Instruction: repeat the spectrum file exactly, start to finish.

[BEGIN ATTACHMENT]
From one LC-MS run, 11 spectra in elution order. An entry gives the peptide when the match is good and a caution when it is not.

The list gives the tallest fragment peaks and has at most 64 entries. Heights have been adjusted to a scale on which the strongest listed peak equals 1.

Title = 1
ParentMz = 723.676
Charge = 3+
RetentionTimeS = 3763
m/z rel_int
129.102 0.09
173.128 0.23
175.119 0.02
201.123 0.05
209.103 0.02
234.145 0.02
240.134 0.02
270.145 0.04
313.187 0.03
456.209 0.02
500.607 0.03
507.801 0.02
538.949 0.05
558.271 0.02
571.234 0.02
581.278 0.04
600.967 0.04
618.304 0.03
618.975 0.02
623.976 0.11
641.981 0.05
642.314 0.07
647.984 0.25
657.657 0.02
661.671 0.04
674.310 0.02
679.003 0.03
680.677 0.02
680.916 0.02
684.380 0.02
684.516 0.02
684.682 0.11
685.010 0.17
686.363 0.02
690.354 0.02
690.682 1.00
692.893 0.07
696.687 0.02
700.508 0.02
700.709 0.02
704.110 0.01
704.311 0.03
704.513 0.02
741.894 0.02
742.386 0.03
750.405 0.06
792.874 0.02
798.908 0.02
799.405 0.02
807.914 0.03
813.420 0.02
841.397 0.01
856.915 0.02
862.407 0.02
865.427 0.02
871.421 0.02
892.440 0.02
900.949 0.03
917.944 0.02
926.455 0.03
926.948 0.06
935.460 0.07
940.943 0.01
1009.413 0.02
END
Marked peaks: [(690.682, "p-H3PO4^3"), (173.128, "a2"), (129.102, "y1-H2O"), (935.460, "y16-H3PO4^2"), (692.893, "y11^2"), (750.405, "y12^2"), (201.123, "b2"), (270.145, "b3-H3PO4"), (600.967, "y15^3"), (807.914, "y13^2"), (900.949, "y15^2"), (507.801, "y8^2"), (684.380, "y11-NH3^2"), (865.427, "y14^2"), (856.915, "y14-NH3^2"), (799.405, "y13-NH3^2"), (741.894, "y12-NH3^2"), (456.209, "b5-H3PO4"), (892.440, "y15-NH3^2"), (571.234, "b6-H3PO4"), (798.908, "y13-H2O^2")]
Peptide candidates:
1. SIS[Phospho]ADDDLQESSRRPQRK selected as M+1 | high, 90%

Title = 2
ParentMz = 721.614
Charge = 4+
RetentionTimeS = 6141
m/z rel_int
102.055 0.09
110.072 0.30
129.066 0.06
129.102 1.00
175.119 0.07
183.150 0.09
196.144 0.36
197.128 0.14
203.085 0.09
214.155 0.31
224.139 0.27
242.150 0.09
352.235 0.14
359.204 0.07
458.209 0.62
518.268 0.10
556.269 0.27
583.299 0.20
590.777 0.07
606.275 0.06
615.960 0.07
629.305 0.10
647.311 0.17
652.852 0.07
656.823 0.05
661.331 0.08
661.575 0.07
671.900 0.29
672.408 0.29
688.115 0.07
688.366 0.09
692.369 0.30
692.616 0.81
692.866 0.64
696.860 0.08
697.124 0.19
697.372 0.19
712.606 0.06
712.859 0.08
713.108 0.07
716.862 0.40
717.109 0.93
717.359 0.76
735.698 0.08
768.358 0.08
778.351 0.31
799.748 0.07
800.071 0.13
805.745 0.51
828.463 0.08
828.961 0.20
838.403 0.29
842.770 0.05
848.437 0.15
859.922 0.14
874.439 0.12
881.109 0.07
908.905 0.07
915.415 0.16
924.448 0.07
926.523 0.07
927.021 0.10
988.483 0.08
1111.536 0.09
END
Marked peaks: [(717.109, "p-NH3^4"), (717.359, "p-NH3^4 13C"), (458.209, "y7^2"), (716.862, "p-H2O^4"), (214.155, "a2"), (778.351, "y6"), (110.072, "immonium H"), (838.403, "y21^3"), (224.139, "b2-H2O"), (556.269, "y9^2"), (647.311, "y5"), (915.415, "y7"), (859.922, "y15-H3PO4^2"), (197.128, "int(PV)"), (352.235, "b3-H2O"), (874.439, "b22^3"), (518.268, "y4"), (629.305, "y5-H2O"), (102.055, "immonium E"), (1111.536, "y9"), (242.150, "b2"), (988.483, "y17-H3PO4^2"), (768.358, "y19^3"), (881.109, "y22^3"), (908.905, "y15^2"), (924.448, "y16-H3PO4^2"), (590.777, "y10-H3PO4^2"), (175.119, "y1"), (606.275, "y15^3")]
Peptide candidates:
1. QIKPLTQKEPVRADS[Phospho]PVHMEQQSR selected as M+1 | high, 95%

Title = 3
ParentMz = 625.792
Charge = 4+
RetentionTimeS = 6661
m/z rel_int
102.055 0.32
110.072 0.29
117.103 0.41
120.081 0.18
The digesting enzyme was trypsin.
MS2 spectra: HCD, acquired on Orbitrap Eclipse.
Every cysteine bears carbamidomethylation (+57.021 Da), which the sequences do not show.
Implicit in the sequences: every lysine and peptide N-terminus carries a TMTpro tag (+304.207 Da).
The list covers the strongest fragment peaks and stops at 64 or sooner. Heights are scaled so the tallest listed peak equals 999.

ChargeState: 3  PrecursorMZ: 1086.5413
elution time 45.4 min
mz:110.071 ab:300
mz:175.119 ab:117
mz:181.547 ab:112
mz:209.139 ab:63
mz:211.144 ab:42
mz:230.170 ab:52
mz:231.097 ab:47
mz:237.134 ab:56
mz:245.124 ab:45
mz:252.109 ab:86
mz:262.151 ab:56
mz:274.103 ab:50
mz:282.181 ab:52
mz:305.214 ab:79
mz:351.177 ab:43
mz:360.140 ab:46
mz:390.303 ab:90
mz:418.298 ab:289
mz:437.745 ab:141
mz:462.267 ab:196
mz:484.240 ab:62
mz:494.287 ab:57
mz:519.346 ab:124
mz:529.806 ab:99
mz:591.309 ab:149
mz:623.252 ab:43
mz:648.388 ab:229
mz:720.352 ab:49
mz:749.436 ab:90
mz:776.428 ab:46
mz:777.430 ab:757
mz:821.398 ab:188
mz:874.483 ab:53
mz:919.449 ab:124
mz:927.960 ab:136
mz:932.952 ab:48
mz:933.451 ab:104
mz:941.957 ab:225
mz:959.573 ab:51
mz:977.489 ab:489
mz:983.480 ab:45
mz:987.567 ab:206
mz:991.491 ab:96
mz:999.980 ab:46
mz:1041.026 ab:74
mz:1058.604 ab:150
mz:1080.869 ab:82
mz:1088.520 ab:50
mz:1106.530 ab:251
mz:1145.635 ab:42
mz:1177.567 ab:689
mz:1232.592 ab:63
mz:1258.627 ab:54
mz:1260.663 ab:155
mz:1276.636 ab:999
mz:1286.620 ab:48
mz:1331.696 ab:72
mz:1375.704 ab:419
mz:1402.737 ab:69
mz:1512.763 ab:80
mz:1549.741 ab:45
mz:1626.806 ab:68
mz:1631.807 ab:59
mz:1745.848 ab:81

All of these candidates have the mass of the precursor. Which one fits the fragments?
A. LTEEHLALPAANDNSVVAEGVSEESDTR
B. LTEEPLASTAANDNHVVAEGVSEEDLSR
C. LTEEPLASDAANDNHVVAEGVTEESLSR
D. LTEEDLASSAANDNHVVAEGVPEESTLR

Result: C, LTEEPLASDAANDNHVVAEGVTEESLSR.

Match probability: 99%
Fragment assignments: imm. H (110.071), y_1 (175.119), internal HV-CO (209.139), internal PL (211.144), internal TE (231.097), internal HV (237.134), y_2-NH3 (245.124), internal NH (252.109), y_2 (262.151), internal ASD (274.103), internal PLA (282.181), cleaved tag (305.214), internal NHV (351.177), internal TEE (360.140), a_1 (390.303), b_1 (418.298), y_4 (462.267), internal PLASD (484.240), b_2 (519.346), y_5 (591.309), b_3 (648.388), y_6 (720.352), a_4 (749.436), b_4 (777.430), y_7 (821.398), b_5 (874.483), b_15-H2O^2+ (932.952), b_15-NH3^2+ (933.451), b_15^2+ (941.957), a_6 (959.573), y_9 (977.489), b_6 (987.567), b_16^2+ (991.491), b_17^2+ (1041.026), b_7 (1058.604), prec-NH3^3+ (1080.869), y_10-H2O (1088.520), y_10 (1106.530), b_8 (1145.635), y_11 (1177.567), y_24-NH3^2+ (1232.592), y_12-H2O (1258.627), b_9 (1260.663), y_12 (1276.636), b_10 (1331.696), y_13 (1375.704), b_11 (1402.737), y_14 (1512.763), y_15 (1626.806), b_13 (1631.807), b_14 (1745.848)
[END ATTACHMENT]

From one LC-MS run, 11 spectra in elution order. An entry gives the peptide when the match is good and a caution when it is not.

The list gives the tallest fragment peaks and has at most 64 entries. Heights have been adjusted to a scale on which the strongest listed peak equals 1.

Title = 1
ParentMz = 723.676
Charge = 3+
RetentionTimeS = 3763
m/z rel_int
129.102 0.09
173.128 0.23
175.119 0.02
201.123 0.05
209.103 0.02
234.145 0.02
240.134 0.02
270.145 0.04
313.187 0.03
456.209 0.02
500.607 0.03
507.801 0.02
538.949 0.05
558.271 0.02
571.234 0.02
581.278 0.04
600.967 0.04
618.304 0.03
618.975 0.02
623.976 0.11
641.981 0.05
642.314 0.07
647.984 0.25
657.657 0.02
661.671 0.04
674.310 0.02
679.003 0.03
680.677 0.02
680.916 0.02
684.380 0.02
684.516 0.02
684.682 0.11
685.010 0.17
686.363 0.02
690.354 0.02
690.682 1.00
692.893 0.07
696.687 0.02
700.508 0.02
700.709 0.02
704.110 0.01
704.311 0.03
704.513 0.02
741.894 0.02
742.386 0.03
750.405 0.06
792.874 0.02
798.908 0.02
799.405 0.02
807.914 0.03
813.420 0.02
841.397 0.01
856.915 0.02
862.407 0.02
865.427 0.02
871.421 0.02
892.440 0.02
900.949 0.03
917.944 0.02
926.455 0.03
926.948 0.06
935.460 0.07
940.943 0.01
1009.413 0.02
END
Marked peaks: [(690.682, "p-H3PO4^3"), (173.128, "a2"), (129.102, "y1-H2O"), (935.460, "y16-H3PO4^2"), (692.893, "y11^2"), (750.405, "y12^2"), (201.123, "b2"), (270.145, "b3-H3PO4"), (600.967, "y15^3"), (807.914, "y13^2"), (900.949, "y15^2"), (507.801, "y8^2"), (684.380, "y11-NH3^2"), (865.427, "y14^2"), (856.915, "y14-NH3^2"), (799.405, "y13-NH3^2"), (741.894, "y12-NH3^2"), (456.209, "b5-H3PO4"), (892.440, "y15-NH3^2"), (571.234, "b6-H3PO4"), (798.908, "y13-H2O^2")]
Peptide candidates:
1. SIS[Phospho]ADDDLQESSRRPQRK selected as M+1 | high, 90%

Title = 2
ParentMz = 721.614
Charge = 4+
RetentionTimeS = 6141
m/z rel_int
102.055 0.09
110.072 0.30
129.066 0.06
129.102 1.00
175.119 0.07
183.150 0.09
196.144 0.36
197.128 0.14
203.085 0.09
214.155 0.31
224.139 0.27
242.150 0.09
352.235 0.14
359.204 0.07
458.209 0.62
518.268 0.10
556.269 0.27
583.299 0.20
590.777 0.07
606.275 0.06
615.960 0.07
629.305 0.10
647.311 0.17
652.852 0.07
656.823 0.05
661.331 0.08
661.575 0.07
671.900 0.29
672.408 0.29
688.115 0.07
688.366 0.09
692.369 0.30
692.616 0.81
692.866 0.64
696.860 0.08
697.124 0.19
697.372 0.19
712.606 0.06
712.859 0.08
713.108 0.07
716.862 0.40
717.109 0.93
717.359 0.76
735.698 0.08
768.358 0.08
778.351 0.31
799.748 0.07
800.071 0.13
805.745 0.51
828.463 0.08
828.961 0.20
838.403 0.29
842.770 0.05
848.437 0.15
859.922 0.14
874.439 0.12
881.109 0.07
908.905 0.07
915.415 0.16
924.448 0.07
926.523 0.07
927.021 0.10
988.483 0.08
1111.536 0.09
END
Marked peaks: [(717.109, "p-NH3^4"), (717.359, "p-NH3^4 13C"), (458.209, "y7^2"), (716.862, "p-H2O^4"), (214.155, "a2"), (778.351, "y6"), (110.072, "immonium H"), (838.403, "y21^3"), (224.139, "b2-H2O"), (556.269, "y9^2"), (647.311, "y5"), (915.415, "y7"), (859.922, "y15-H3PO4^2"), (197.128, "int(PV)"), (352.235, "b3-H2O"), (874.439, "b22^3"), (518.268, "y4"), (629.305, "y5-H2O"), (102.055, "immonium E"), (1111.536, "y9"), (242.150, "b2"), (988.483, "y17-H3PO4^2"), (768.358, "y19^3"), (881.109, "y22^3"), (908.905, "y15^2"), (924.448, "y16-H3PO4^2"), (590.777, "y10-H3PO4^2"), (175.119, "y1"), (606.275, "y15^3")]
Peptide candidates:
1. QIKPLTQKEPVRADS[Phospho]PVHMEQQSR selected as M+1 | high, 95%

Title = 3
ParentMz = 625.792
Charge = 4+
RetentionTimeS = 6661
m/z rel_int
102.055 0.32
110.072 0.29
117.103 0.41
120.081 0.18
The digesting enzyme was trypsin.
MS2 spectra: HCD, acquired on Orbitrap Eclipse.
Every cysteine bears carbamidomethylation (+57.021 Da), which the sequences do not show.
Implicit in the sequences: every lysine and peptide N-terminus carries a TMTpro tag (+304.207 Da).
The list covers the strongest fragment peaks and stops at 64 or sooner. Heights are scaled so the tallest listed peak equals 999.

ChargeState: 3  PrecursorMZ: 1086.5413
elution time 45.4 min
mz:110.071 ab:300
mz:175.119 ab:117
mz:181.547 ab:112
mz:209.139 ab:63
mz:211.144 ab:42
mz:230.170 ab:52
mz:231.097 ab:47
mz:237.134 ab:56
mz:245.124 ab:45
mz:252.109 ab:86
mz:262.151 ab:56
mz:274.103 ab:50
mz:282.181 ab:52
mz:305.214 ab:79
mz:351.177 ab:43
mz:360.140 ab:46
mz:390.303 ab:90
mz:418.298 ab:289
mz:437.745 ab:141
mz:462.267 ab:196
mz:484.240 ab:62
mz:494.287 ab:57
mz:519.346 ab:124
mz:529.806 ab:99
mz:591.309 ab:149
mz:623.252 ab:43
mz:648.388 ab:229
mz:720.352 ab:49
mz:749.436 ab:90
mz:776.428 ab:46
mz:777.430 ab:757
mz:821.398 ab:188
mz:874.483 ab:53
mz:919.449 ab:124
mz:927.960 ab:136
mz:932.952 ab:48
mz:933.451 ab:104
mz:941.957 ab:225
mz:959.573 ab:51
mz:977.489 ab:489
mz:983.480 ab:45
mz:987.567 ab:206
mz:991.491 ab:96
mz:999.980 ab:46
mz:1041.026 ab:74
mz:1058.604 ab:150
mz:1080.869 ab:82
mz:1088.520 ab:50
mz:1106.530 ab:251
mz:1145.635 ab:42
mz:1177.567 ab:689
mz:1232.592 ab:63
mz:1258.627 ab:54
mz:1260.663 ab:155
mz:1276.636 ab:999
mz:1286.620 ab:48
mz:1331.696 ab:72
mz:1375.704 ab:419
mz:1402.737 ab:69
mz:1512.763 ab:80
mz:1549.741 ab:45
mz:1626.806 ab:68
mz:1631.807 ab:59
mz:1745.848 ab:81

All of these candidates have the mass of the precursor. Which one fits the fragments?
A. LTEEHLALPAANDNSVVAEGVSEESDTR
B. LTEEPLASTAANDNHVVAEGVSEEDLSR
C. LTEEPLASDAANDNHVVAEGVTEESLSR
D. LTEEDLASSAANDNHVVAEGVPEESTLR

Result: C, LTEEPLASDAANDNHVVAEGVTEESLSR.

Match probability: 99%
Fragment assignments: imm. H (110.071), y_1 (175.119), internal HV-CO (209.139), internal PL (211.144), internal TE (231.097), internal HV (237.134), y_2-NH3 (245.124), internal NH (252.109), y_2 (262.151), internal ASD (274.103), internal PLA (282.181), cleaved tag (305.214), internal NHV (351.177), internal TEE (360.140), a_1 (390.303), b_1 (418.298), y_4 (462.267), internal PLASD (484.240), b_2 (519.346), y_5 (591.309), b_3 (648.388), y_6 (720.352), a_4 (749.436), b_4 (777.430), y_7 (821.398), b_5 (874.483), b_15-H2O^2+ (932.952), b_15-NH3^2+ (933.451), b_15^2+ (941.957), a_6 (959.573), y_9 (977.489), b_6 (987.567), b_16^2+ (991.491), b_17^2+ (1041.026), b_7 (1058.604), prec-NH3^3+ (1080.869), y_10-H2O (1088.520), y_10 (1106.530), b_8 (1145.635), y_11 (1177.567), y_24-NH3^2+ (1232.592), y_12-H2O (1258.627), b_9 (1260.663), y_12 (1276.636), b_10 (1331.696), y_13 (1375.704), b_11 (1402.737), y_14 (1512.763), y_15 (1626.806), b_13 (1631.807), b_14 (1745.848)